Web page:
But the company is fighting back with the launch of its own tablet, called the Surface. So far, investors are enthusiastic — the stock is up almost 4% in today’s trading.
So, is this the start of a long-term move for the stock? Or is it temporary? To decide, let’s take a look at the pros and cons:
Franchise Products. Microsoft has several major product lines that are likely to continue to generate substantial cash flows. The Office Suite has seemingly become a permanent feature of corporations across the world. While it has competition — including offerings from Google (NASDAQ:GOOG) — rivals probably will not be able to replicate Microsoft’s entrenched ecosystem.
The giant also has a strong business in back-end software, such as with SQL Server, Azure and Windows Server.
The Surface. The product will be critical to Microsoft’s success as tablets continue to eat into the market share of PCs. So far, the Surface looks impressive, especially for corporate customers. The device has a detachable keyboard and will include a modified version of Windows. If the Surface turns out to be quick and able to use robust versions of Office, the device is likely to win lots of uptake by customers.
Valuation. The stock is fairly cheap, coming to about 11 times earnings. There’s also a decent dividend yield of 2.7%.
Cloud. A big part of Microsoft’s software delivery is based on a traditional model — that is, the software is installed on computers. The company’s revenue model also involves upfront license payments and ongoing maintenance fees.
The cloud is much different. Software is delivered via the Internet, which makes it easier to modify and leverage data. This approach also tends to be cheaper, especially since revenues are often charged on a subscription basis.
Over the next few years, Microsoft will need to transition its business to the cloud — and it will be painful. The shift will require increased investments in data centers and applications development.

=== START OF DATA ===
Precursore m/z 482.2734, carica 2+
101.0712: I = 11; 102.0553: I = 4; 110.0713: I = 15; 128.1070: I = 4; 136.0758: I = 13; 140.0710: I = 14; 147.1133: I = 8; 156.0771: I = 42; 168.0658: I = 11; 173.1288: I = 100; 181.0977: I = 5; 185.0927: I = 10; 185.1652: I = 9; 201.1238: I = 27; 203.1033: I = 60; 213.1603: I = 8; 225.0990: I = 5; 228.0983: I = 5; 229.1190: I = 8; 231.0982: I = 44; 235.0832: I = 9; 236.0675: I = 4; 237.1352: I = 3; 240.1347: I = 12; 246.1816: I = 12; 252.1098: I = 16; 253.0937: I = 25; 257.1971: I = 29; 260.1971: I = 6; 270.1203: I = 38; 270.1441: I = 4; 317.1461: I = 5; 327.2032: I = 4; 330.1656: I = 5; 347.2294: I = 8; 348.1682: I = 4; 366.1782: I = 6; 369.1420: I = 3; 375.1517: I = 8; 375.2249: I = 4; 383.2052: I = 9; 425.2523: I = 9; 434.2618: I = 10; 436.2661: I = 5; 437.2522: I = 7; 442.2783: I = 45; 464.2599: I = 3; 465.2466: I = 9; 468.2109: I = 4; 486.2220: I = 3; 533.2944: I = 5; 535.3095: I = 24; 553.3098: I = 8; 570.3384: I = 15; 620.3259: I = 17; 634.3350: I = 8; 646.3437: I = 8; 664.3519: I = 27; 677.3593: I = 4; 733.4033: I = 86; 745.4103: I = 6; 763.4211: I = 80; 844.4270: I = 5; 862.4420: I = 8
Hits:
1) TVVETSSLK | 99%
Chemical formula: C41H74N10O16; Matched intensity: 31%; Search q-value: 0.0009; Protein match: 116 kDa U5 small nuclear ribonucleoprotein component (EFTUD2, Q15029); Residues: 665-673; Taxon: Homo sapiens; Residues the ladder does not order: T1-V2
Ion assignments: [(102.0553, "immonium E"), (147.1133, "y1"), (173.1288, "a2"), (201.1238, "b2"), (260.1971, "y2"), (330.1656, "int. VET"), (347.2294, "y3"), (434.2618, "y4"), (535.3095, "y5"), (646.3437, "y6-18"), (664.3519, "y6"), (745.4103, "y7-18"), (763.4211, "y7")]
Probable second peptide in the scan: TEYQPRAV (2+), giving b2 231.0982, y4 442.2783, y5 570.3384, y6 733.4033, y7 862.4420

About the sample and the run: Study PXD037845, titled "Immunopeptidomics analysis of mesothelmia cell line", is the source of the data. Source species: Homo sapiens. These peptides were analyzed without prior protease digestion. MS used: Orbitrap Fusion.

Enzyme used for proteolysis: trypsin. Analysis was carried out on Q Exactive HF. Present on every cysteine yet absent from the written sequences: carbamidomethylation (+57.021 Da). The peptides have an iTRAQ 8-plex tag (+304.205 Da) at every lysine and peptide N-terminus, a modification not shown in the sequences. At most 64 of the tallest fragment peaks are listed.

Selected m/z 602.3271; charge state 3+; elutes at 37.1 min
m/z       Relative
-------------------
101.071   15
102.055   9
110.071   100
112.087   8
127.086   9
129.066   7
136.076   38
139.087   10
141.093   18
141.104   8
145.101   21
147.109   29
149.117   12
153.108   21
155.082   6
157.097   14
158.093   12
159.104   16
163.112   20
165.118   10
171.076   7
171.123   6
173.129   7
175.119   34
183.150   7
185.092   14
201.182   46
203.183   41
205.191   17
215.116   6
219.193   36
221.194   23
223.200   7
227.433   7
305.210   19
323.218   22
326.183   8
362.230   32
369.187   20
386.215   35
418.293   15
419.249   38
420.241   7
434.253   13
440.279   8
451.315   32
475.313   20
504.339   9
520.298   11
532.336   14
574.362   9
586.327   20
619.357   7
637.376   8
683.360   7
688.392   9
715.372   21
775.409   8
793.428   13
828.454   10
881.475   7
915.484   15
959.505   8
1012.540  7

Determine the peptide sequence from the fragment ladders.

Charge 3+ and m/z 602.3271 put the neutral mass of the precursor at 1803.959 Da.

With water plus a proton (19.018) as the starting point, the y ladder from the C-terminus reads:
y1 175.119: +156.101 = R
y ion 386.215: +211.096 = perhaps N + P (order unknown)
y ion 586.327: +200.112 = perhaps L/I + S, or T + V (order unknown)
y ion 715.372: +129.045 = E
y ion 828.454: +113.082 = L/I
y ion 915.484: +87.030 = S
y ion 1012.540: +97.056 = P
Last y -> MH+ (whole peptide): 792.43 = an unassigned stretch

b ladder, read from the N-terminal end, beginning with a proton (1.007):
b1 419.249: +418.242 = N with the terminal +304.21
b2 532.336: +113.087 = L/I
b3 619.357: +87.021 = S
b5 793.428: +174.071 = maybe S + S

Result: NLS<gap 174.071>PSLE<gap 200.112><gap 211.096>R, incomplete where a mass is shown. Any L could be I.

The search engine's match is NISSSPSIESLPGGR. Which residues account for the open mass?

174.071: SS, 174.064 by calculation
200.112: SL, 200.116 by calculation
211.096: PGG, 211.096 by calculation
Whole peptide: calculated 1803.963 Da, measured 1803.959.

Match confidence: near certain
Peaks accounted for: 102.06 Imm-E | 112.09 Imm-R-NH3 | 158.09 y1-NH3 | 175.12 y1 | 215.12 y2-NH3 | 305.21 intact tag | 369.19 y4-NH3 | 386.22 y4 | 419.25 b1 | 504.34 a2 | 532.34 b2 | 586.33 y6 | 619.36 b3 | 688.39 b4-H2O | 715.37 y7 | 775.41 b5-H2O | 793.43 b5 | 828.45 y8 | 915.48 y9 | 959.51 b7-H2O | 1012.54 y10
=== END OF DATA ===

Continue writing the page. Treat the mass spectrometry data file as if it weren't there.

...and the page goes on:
Acquisitions will also likely be critical — and the price tags will not be cheap. Microsoft recently purchased cloud-based Yammer for $1.4 billion even though Yammer’s revenues were minimal.
Bing isn’t the only problem, either. Just about every part of Microsoft’s consumer Internet assets have been underperforming.
Mature Markets. Microsoft’s core markets — Office and Windows — have reached saturation points. To find growth, then, the company will need to attack new mega opportunities, which will not be easy.
The Surface will be the key to the performance of Microsoft. If it proves to be a useful device, it could be a driver for growth. IDC predicts that global shipments of all tablets are expected soar from 142.8 million in 2013 to 222.1 million in 2016. That’s enough to move the needle for Microsoft.
Besides, the company is currently selling at a fairly attractive valuation and has the support of cash cows such as Office and Windows. So in light of all these factors, the pros outweigh the cons for MSFT.
Tom Taulli runs the InvestorPlace blog IPO Playbook, a site dedicated to the hottest news and rumors about initial public offerings. He also is the author of “The Complete M&A Handbook”, “All About Short Selling” and “All About Commodities.” Follow him on Twitter at @ttaulli or reach him via email. As of this writing, he did not own a position in any of the aforementioned securities.